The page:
Yesterday I worked on this piece of freestyle crochet for a necklace.  ‘Freestyle’ crochet differs from conventional crochet in that a pattern is not followed and it is worked spontaneously.  Therefore it often has an irregular appearance.  I choose to use this approach as I want these pieces to look organic, almost as if ‘growth’ is taking place in the work.  It is an amazing way to explore with crochet as it is experimental and hence exciting and unpredictable.  I found it very liberating when I fell upon this way of working, as I had never considered breaking the ‘rules’!  It also fosters an understanding of crochet and how it is used to create shapes and patterns.

20180528_120451

I selected some fabrics to use with the crochet lace.  I will cut these pieces up and fray them before stitching the fragments together and attaching the lace.  I will then decide whether to add more ornamentation.  The crochet is quite elaborate so it may not need anything else.

Lourdes X

Crochet Choker in Progress

 

dsc_0532

I have added the crochet strip to the frayed fabric tatters and fibres I wrote about in my last post.  This will be made into a choker but I have to source some appropriate clasps.

img_7742

I would usually add further ornamentation to my designs with organza petals, small crocheted flowers and semi-precious beads, but I am tempted in this instance to keep it ‘purer’ and leave it as it is.

Lourdes X

Feathery Fabrics and Fibres

image

I started making a choker today.  I already had the length of crochet lace made and I was playing around with ideas for a suitable background.  I decided to use small frayed pieces as I liked the feathery effect and felt that if layered, would create a pleasing contrast for the crochet.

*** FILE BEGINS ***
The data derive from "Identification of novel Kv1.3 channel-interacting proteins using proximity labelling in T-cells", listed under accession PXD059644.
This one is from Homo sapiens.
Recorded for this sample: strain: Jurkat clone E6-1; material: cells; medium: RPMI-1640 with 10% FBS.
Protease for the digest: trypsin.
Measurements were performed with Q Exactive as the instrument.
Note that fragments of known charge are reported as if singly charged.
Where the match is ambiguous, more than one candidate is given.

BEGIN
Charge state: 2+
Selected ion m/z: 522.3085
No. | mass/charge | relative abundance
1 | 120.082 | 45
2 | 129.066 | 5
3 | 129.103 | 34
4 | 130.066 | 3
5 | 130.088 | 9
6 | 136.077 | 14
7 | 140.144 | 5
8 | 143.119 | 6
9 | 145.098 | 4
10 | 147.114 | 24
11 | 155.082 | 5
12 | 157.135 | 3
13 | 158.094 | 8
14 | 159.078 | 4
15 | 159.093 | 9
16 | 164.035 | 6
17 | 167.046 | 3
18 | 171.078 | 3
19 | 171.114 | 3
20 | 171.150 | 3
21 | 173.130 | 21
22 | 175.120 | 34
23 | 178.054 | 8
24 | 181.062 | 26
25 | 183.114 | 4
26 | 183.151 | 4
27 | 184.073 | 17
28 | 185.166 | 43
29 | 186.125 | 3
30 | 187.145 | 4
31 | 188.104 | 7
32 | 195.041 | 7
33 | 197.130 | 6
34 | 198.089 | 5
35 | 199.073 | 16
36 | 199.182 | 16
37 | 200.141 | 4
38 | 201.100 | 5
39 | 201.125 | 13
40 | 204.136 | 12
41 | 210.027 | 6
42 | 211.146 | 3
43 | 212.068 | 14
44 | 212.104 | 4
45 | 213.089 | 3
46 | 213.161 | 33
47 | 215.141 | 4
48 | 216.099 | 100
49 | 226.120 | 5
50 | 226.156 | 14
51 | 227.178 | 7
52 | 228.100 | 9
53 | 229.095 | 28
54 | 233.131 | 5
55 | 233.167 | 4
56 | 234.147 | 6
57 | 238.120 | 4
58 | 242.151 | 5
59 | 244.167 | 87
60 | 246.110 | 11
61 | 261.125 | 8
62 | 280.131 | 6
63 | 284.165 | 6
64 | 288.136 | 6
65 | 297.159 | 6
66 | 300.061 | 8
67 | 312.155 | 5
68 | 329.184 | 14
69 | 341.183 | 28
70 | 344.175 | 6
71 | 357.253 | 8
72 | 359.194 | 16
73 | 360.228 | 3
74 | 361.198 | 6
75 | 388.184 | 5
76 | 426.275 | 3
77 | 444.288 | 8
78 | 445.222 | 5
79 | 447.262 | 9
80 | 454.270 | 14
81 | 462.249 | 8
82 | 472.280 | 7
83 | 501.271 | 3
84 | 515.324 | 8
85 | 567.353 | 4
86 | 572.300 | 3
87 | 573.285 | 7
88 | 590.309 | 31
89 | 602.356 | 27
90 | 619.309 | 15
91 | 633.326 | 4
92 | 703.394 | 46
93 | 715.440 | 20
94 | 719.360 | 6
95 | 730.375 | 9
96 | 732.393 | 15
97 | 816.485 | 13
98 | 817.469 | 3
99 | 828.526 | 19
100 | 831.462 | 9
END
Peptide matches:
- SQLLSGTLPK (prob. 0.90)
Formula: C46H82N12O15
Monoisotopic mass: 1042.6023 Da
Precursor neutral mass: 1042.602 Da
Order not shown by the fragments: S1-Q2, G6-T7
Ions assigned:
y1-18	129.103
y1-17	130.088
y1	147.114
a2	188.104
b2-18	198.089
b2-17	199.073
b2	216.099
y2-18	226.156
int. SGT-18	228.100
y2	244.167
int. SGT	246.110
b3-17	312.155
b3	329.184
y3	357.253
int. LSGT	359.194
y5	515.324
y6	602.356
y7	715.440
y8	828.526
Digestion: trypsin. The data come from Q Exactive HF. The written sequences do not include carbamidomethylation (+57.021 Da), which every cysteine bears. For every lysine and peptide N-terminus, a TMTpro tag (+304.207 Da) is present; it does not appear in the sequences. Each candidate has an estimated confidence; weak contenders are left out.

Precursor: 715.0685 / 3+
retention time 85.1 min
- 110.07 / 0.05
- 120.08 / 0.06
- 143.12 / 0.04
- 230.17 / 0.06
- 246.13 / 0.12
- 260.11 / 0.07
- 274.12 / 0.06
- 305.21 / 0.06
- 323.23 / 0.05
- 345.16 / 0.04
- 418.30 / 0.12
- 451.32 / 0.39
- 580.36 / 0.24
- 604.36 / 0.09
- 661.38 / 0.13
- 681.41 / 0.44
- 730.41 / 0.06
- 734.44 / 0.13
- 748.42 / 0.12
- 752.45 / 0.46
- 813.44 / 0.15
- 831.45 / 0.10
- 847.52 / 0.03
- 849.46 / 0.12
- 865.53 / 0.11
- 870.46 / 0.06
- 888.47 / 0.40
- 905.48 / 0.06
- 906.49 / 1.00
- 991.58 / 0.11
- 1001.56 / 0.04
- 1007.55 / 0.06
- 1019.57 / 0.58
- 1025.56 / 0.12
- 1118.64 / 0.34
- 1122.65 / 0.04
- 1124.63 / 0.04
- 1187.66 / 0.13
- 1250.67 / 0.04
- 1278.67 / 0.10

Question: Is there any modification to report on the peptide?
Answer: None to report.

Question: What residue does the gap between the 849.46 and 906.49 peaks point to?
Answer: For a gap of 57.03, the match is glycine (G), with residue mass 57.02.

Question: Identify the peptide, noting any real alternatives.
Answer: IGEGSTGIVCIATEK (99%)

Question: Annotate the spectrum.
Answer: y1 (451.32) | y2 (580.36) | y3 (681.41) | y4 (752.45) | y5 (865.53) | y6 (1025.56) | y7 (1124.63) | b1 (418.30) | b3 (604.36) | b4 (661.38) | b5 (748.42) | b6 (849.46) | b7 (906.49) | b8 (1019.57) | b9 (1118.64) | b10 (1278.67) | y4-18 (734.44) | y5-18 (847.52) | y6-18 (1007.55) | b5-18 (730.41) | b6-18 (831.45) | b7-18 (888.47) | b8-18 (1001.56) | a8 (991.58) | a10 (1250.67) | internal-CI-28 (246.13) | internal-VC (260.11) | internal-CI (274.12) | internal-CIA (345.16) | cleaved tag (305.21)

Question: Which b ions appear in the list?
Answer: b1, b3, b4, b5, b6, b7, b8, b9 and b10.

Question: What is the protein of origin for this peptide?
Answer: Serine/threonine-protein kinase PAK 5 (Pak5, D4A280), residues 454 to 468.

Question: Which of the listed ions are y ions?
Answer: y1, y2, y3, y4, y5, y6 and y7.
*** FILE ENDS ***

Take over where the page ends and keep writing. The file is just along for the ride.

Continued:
I cut up lots of pieces of lightweight and transparent fabrics, mainly along the bias, as the irregular edge formed was appealing.  I then frayed each piece, I wanted to include the loose threads as they reminded me of the fluffy material in flower heads.  I felt that the best way to do this was to add some wool fibres to the threads and then to needlefelt them with some of the frayed pieces of fabric.  Needlefelting is achieved by using a purpose-made barbed needle which tangles wool fibres together, when used to repeatedly stab them.  This creates a felted fabric and the more it is worked, the denser it becomes.

image

These are some of the pieces of fibres needlefelted with frayed fabric.  They are possibly a little thick, so I will use them sparingly, combined with the layered, frayed pieces and attach the crochet strip on top.  I will include the finished result in a coming post.

Lourdes x

Inspiration from the Garden

 

As is so often the case, the garden provides the inspiration for my textile design.  It never fails to amaze me how much change takes place, creating a complex and intriguing storyline woven through the turning of the year.

In very early spring there is the need for hope and faith, when the ground is still hard and the air stil speckled with frost.  Then the excitement of potential as the sudden appearance of bright green shoots that emerge through the earth, reassure that although hidden, ‘life’ has not been extinguished after all.

As Spring burgeons, there is a glorious display of verdancy and colour, especially exhibited by trees now in blossom.  Infact I usually find most inspiration from petals that fall, and start to wrinkle and dry, at the end of summer as the colours intensify.

This year I am attracted to the grouping of delicate new flowers, which together form abundant textures of soft femininity, suggestive of ruffles and flounces characterising summer ball gown dresses in fairy tales.  It is just prettiness in excess! But it can be really lovely to appreciate colours, shapes and patterns that scintillate the sight and seem to celebrate the increasing warmth of the sunshine.

image

Lourdes x

 

 

Hearts with Kisses

 

imageHeart with kisses

%d bloggers like this: